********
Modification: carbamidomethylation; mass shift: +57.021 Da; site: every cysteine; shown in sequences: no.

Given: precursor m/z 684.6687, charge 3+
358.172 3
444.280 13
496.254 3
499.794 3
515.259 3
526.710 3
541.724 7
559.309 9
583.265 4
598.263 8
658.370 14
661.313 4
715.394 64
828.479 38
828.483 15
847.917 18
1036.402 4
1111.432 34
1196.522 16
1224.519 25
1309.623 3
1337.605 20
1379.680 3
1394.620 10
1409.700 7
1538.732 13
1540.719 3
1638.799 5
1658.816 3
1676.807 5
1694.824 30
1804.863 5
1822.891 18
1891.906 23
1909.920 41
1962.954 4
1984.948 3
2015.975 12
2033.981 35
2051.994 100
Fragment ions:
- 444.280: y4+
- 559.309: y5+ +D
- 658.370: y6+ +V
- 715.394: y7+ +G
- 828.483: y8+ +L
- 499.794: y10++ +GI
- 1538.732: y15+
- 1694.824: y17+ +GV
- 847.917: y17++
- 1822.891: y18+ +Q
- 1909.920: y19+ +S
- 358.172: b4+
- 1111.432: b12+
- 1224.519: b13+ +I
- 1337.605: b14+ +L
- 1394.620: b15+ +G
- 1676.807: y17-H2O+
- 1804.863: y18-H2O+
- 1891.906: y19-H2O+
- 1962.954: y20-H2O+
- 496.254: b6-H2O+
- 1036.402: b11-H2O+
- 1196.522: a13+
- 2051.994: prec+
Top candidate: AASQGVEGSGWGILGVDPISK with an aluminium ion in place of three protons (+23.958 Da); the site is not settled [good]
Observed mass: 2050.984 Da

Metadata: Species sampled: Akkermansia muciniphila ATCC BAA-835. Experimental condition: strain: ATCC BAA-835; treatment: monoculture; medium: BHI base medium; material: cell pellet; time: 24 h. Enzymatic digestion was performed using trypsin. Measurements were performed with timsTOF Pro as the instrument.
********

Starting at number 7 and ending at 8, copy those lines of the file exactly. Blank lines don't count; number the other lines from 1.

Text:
515.259 3
526.710 3